when you actually listen to your kids.
Not that I don’t listen to them, but sometimes their chatter is sorta like a muzak soundtrack to my life. My ears pick up specific words and phrases, which maybe are uttered on a higher ‘for parents only’ frequency–words like money (usually in a sentence expressing need), take the train into the city, test tomorrow, etc.
Anyways, the big rule chez Sato is not to surprise Mom. I don’t want calls or emails from teachers or parents informing me of something my kid did or didn’t do. I want to hear it from the kid him or herself. I might not be happy with the news, but I want the news straight from the horse’s mouth. The reward for playing by the rule is that I won’t fly off the handle when I hear the news (from the child). I’ll save the anger (if any), frustration, etc. for afterwards (after processing all the information).
Yesterday I got an email from Thing 2’s gym teacher. Telling me Thing 2 is in danger of failing gym for lack of participation.
I don’t doubt this for a minute. Thing 2 isn’t sporty. She doesn’t like groups. She has a hard time being enthusiastic in big groups. She hates balls. I’m also not sure if she’s even got a set of gym clothes. I mean, I know I bought some for her. Haven’t seen them since September.
Gym participation at Thing 2’s high school means “change for gym.” So I promptly write back to the teacher, asking “does she change her clothes?”
The reply: “yes.”
Now I’m frustrated. I hate silly back-and-forth emails–give me more information. If she’s failing because she’s not participating, how is she not participating (given that participation means changing into gym clothes)?
Reply: She changes her clothes, but then talks in class and doesn’t do the activity.
I am floored. My obstinate daughter is changed, is actually wearing the gym clothes, but won’t play? She’s 5’1″ and weighs 100 lbs. Pick her up and make her play! I’m at a loss as to how to reply–um, I guess this is why teaching’s hard–figuring out how to motivate all your students, not just the ones with a particular talent in the subject you teach.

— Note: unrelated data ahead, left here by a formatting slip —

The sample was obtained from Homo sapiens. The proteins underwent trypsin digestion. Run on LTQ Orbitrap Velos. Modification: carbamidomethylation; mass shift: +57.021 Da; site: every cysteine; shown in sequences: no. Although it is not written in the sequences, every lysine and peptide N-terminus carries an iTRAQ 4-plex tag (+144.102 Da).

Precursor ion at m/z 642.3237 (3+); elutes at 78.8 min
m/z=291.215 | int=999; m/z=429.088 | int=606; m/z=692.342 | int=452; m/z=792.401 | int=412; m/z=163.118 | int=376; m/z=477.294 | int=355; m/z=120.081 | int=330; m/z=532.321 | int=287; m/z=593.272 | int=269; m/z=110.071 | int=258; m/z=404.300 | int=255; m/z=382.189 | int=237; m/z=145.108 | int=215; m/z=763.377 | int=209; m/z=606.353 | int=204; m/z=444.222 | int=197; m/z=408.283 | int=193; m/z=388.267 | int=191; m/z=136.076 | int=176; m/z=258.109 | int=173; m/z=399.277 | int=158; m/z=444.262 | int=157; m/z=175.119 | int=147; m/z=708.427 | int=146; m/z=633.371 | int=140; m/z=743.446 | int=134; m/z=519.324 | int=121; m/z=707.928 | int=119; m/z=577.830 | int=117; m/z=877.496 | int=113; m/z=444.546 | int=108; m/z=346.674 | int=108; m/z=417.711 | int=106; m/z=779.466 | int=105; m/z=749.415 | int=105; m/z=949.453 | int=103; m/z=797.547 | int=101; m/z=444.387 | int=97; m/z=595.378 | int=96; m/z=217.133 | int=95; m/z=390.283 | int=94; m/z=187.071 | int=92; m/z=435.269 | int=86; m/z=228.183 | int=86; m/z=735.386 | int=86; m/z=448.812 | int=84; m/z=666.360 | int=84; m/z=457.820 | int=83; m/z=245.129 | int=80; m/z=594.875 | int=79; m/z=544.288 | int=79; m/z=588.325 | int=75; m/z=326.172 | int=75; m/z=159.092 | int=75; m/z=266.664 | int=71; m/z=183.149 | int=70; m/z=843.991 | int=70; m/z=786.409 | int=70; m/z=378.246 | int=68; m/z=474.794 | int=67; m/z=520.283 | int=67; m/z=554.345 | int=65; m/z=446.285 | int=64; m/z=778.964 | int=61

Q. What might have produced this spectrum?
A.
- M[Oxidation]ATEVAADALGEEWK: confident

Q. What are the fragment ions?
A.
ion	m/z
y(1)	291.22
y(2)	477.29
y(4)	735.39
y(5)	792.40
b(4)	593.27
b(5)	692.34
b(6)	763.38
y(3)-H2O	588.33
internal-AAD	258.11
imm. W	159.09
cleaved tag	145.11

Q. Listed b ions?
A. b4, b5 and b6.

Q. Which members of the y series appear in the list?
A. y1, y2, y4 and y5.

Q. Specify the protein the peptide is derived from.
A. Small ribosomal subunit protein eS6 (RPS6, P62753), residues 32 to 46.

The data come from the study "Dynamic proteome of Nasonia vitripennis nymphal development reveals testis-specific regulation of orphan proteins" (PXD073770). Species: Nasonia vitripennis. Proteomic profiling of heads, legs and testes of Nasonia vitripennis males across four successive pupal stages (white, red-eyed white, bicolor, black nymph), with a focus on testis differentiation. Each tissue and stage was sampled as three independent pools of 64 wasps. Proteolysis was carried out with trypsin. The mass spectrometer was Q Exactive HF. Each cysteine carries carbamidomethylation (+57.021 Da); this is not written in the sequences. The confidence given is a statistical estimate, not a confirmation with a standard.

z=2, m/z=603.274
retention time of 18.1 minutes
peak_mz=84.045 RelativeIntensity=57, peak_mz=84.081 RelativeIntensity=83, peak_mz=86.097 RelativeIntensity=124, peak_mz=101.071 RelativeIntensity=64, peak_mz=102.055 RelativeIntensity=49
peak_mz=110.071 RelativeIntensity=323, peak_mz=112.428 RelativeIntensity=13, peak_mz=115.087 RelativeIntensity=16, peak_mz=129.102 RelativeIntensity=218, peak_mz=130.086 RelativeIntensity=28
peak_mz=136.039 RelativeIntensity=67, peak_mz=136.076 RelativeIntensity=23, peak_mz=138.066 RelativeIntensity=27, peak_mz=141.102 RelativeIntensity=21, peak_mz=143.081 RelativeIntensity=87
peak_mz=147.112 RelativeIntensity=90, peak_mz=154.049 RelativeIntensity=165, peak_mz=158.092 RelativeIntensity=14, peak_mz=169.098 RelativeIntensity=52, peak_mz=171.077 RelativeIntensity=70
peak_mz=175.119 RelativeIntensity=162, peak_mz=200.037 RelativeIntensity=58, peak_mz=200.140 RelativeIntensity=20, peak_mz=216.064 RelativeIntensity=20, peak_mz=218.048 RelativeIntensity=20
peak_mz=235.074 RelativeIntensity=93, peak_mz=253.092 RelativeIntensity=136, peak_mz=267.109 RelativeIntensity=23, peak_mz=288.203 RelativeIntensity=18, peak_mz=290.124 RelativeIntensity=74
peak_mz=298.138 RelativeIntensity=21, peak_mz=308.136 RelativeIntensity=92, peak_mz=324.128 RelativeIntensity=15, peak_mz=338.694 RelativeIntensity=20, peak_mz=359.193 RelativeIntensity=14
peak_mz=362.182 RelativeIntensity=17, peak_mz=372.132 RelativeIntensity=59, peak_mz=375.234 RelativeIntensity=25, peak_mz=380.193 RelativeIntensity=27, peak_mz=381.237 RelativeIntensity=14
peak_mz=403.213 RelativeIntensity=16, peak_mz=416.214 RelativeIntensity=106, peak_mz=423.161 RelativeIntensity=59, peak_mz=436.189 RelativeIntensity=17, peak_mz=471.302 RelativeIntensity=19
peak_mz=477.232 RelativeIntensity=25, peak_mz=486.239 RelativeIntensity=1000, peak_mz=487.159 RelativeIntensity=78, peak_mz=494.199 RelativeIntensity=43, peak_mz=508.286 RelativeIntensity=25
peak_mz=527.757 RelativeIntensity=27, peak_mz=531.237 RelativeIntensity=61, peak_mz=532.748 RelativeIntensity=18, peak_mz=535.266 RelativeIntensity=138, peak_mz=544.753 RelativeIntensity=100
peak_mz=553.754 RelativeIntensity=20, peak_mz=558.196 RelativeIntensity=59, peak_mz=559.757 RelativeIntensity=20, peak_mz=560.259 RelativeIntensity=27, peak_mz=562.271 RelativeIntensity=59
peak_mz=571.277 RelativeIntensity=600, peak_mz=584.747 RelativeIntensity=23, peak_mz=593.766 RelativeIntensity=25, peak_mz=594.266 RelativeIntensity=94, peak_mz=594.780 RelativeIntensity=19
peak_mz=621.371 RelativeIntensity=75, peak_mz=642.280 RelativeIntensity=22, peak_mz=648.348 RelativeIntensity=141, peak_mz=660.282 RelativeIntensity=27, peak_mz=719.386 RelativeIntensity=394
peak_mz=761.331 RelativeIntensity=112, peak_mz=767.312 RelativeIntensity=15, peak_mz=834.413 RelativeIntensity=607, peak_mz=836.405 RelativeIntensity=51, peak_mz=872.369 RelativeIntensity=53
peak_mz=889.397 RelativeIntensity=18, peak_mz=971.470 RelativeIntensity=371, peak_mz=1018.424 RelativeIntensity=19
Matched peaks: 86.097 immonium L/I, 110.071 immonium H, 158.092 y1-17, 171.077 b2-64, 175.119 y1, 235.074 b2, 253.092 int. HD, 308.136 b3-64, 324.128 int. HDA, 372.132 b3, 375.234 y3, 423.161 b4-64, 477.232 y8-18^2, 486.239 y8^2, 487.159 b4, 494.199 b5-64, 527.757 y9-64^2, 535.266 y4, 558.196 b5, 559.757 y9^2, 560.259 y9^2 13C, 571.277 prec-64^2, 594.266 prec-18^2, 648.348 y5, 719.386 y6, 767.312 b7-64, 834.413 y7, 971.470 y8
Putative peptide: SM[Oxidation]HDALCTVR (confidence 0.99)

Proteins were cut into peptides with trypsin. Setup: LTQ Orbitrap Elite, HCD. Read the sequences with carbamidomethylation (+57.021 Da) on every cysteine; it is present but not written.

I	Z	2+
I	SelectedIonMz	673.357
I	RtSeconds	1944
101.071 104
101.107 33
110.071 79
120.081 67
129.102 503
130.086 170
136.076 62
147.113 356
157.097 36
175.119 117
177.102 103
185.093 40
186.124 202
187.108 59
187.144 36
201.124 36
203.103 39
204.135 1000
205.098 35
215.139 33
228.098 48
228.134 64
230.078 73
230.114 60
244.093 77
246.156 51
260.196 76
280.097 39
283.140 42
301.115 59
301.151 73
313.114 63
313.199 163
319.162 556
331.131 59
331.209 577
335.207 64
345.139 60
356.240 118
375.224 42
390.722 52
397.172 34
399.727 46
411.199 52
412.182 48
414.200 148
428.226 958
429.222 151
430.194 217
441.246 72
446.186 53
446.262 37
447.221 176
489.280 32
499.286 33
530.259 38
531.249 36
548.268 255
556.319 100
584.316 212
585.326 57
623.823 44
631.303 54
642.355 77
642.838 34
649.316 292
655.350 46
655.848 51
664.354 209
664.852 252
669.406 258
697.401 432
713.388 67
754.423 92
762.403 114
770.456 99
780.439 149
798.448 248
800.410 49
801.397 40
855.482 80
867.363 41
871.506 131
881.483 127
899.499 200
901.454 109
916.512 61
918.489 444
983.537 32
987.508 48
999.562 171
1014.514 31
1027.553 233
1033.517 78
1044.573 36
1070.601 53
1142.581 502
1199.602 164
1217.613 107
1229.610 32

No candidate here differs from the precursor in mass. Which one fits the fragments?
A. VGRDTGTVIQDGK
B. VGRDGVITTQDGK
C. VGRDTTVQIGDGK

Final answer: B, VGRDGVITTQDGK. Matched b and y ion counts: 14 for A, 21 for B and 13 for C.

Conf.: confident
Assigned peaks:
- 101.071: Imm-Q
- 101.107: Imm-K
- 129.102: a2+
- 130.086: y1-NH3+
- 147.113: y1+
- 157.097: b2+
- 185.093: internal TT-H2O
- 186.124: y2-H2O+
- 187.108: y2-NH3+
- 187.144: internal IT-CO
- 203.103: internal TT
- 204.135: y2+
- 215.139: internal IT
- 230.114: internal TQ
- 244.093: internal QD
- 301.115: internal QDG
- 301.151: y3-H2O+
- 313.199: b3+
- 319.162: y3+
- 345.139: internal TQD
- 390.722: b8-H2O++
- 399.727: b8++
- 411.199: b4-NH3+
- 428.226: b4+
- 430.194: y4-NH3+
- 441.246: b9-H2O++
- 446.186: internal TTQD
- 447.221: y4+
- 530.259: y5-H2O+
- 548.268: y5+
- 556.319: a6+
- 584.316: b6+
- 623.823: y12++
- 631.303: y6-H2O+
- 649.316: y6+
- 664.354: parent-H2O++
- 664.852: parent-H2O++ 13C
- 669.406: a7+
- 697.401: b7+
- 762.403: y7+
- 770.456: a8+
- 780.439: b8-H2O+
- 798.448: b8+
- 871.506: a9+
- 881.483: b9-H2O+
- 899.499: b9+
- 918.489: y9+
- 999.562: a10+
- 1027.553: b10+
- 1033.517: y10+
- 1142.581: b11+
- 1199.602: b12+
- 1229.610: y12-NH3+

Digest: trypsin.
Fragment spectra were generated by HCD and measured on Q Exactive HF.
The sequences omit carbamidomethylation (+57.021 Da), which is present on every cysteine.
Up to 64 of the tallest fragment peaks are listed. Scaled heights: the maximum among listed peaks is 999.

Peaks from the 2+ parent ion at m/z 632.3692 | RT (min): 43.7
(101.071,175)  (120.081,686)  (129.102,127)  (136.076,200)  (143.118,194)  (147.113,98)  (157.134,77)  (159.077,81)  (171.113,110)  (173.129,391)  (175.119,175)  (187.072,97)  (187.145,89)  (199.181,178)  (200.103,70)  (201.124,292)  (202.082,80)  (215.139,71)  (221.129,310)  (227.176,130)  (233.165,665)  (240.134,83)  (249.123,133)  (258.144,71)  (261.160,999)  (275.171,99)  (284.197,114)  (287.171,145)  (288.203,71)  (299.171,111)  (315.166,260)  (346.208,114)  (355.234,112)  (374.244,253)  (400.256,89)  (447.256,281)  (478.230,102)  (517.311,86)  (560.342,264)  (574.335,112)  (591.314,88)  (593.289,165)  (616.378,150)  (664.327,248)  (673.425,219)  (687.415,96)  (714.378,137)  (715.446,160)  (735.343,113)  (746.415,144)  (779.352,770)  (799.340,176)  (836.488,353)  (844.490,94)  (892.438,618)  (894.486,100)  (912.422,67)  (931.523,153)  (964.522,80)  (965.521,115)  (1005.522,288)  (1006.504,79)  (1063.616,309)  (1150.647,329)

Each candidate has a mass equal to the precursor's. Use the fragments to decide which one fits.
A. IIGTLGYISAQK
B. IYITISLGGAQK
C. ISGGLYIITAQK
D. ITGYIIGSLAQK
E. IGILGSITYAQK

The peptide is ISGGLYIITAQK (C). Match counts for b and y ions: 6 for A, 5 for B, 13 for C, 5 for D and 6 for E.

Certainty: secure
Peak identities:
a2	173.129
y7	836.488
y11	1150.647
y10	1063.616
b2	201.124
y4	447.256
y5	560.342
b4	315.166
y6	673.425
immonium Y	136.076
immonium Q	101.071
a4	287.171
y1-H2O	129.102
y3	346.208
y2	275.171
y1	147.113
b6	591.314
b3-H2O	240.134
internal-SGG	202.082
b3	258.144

I write back to the teacher that she had my permission to read Thing 2 the riot act.
At dinner, I bring up the subject to Thing 2, mostly expressing my displeasure about the rule-breaking surprise. Thing 2 is also surprised. Turns out the gym teacher has been in Florida with the softball team for over a week and hasn’t been in gym to even evaluate Thing 2’s performance (or lack thereof). Also turns out that Thing 2 is trying to participate, but for the past month, they’ve been playing volleyball in gym, and Thing 2’s team is wicked tall. So tall that no one sees her meager jumping skills. But, and this is the best, it also appears as gym class is particularly tough, because most of the other students in Thing 2’s gym class were not able to get into AP Gym…
Yes, you heard correctly…AP Gym. As in “advanced placement gym.”
It’s amidst all these excuses that that parenting frequency started to go crazy–is AP Gym the bizarro world name for the gym class made up of all the super smart kids who suck at gym, or the kids who are just really good at gym? Nope. It’s a serious class. It’s for kids who are too good for Honors Gym. (yes, there’s an Honors Gym, too).
So, Thing 2’s excuse for doing badly in gym is that she’s being held to AP Gym standards, when she’s actually only in regular gym.
It’s at this point that I think my fever returned and my mind clouded over. I told her she had a valid argument, but that’s one battle she’d have to fight on her own.
We’ll see how that turns out.